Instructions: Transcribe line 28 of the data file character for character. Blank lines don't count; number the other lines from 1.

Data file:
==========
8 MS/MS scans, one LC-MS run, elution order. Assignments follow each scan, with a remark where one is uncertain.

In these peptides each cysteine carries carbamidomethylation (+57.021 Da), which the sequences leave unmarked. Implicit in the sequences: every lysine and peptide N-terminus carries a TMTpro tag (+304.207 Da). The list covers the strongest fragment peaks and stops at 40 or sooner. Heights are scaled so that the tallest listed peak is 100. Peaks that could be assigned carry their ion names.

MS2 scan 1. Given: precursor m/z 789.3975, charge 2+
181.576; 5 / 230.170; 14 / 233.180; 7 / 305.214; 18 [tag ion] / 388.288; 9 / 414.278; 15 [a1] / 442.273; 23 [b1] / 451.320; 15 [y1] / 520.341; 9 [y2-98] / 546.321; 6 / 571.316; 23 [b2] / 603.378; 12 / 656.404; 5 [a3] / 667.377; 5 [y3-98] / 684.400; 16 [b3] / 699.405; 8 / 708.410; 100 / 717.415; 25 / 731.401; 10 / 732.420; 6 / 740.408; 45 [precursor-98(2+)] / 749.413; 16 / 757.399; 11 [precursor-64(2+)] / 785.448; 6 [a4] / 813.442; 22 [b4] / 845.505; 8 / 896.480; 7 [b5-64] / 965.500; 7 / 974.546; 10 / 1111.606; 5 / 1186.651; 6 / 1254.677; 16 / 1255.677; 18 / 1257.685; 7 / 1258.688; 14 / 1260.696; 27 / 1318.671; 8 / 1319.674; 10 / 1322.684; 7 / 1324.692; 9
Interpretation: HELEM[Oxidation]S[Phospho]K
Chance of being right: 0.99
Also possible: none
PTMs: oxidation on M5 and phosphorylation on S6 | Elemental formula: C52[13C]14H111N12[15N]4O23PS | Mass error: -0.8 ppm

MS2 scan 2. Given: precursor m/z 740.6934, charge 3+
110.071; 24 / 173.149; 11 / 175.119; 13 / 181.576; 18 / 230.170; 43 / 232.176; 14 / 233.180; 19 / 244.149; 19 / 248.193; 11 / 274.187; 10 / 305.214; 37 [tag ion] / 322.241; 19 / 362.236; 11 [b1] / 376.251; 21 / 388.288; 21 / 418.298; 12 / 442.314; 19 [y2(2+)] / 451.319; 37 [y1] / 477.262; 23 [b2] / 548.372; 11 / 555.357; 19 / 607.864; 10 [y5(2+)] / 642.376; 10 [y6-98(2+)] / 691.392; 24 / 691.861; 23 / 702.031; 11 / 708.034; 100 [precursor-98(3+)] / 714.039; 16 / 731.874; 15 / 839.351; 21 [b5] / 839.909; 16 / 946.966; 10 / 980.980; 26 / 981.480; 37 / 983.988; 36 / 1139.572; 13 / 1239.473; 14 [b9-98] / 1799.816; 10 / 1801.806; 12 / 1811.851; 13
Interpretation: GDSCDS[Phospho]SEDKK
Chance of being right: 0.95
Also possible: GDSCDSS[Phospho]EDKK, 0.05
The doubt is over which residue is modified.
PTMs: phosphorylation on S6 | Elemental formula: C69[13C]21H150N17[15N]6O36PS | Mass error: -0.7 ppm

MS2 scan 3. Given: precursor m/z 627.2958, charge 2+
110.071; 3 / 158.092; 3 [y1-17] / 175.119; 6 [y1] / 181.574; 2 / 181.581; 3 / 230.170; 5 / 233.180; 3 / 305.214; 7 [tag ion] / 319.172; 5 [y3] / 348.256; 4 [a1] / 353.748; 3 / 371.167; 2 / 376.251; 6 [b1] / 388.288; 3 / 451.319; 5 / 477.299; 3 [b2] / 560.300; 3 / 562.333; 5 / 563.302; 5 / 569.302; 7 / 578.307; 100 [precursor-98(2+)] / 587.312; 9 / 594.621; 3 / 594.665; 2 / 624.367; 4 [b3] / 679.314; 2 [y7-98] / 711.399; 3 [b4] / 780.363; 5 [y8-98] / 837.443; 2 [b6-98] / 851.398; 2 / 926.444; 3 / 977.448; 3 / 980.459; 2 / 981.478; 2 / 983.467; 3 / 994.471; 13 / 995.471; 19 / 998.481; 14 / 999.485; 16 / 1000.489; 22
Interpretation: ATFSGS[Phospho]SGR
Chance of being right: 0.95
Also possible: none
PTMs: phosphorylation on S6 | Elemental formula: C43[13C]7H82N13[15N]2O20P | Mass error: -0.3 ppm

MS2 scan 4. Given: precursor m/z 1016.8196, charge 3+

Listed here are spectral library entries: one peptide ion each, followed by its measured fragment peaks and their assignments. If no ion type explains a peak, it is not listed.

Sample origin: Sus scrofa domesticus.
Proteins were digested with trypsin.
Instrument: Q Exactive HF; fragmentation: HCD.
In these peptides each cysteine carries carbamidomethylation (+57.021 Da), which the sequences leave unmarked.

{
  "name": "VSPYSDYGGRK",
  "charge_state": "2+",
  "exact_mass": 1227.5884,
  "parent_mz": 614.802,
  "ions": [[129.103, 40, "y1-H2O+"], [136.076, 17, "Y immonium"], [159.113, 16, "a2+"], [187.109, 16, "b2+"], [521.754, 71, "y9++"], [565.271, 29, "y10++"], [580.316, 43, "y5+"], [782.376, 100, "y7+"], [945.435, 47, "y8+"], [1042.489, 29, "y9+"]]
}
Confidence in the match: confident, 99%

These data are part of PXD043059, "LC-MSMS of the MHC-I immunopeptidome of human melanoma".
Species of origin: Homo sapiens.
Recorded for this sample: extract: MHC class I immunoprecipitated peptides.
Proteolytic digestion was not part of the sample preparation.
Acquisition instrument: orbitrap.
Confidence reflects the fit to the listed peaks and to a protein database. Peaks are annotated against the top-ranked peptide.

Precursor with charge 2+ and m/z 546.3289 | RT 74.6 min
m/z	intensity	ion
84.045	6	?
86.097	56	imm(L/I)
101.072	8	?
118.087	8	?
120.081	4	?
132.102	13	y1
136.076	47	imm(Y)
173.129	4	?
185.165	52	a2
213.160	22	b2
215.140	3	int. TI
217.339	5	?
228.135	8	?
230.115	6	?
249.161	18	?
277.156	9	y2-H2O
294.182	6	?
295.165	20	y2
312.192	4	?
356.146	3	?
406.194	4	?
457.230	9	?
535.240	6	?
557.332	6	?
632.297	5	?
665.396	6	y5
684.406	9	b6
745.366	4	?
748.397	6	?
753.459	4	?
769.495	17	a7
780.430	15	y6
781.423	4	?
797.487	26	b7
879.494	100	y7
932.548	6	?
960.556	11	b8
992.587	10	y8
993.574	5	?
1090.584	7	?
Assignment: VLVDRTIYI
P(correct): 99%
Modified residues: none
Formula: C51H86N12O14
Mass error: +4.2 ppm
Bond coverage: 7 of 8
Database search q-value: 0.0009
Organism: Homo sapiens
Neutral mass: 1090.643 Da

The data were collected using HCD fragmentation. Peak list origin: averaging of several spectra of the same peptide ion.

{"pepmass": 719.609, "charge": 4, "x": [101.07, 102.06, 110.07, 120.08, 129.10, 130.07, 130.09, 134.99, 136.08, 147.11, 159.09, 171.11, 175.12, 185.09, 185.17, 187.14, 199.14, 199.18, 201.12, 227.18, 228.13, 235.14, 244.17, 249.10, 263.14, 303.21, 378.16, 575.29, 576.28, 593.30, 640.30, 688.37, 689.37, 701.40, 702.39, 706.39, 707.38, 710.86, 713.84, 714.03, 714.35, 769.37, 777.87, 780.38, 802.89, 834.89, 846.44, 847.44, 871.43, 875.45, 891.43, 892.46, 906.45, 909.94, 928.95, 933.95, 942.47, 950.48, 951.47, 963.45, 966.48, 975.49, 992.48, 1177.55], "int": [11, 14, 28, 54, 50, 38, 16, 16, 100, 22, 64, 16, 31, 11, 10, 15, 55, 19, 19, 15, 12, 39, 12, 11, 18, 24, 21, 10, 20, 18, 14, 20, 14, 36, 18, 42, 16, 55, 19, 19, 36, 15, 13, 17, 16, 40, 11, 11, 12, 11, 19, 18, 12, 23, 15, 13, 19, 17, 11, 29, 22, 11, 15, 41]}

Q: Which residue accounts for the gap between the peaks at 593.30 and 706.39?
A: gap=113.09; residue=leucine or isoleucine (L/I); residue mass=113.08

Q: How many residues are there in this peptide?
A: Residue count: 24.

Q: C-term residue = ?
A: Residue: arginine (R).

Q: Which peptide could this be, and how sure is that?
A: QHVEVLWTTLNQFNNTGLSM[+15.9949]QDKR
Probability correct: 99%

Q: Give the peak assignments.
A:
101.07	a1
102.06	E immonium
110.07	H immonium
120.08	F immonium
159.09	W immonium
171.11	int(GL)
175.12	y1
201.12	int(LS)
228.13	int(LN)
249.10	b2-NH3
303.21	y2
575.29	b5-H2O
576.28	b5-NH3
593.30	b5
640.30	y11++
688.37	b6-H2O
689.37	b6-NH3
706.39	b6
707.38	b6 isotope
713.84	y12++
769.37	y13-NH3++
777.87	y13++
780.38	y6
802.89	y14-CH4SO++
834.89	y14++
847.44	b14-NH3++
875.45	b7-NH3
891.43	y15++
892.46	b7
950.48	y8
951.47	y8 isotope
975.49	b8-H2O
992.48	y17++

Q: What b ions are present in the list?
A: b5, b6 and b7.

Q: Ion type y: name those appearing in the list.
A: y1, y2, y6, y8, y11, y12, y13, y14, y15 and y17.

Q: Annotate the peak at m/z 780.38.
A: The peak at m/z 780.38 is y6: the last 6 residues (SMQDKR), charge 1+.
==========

{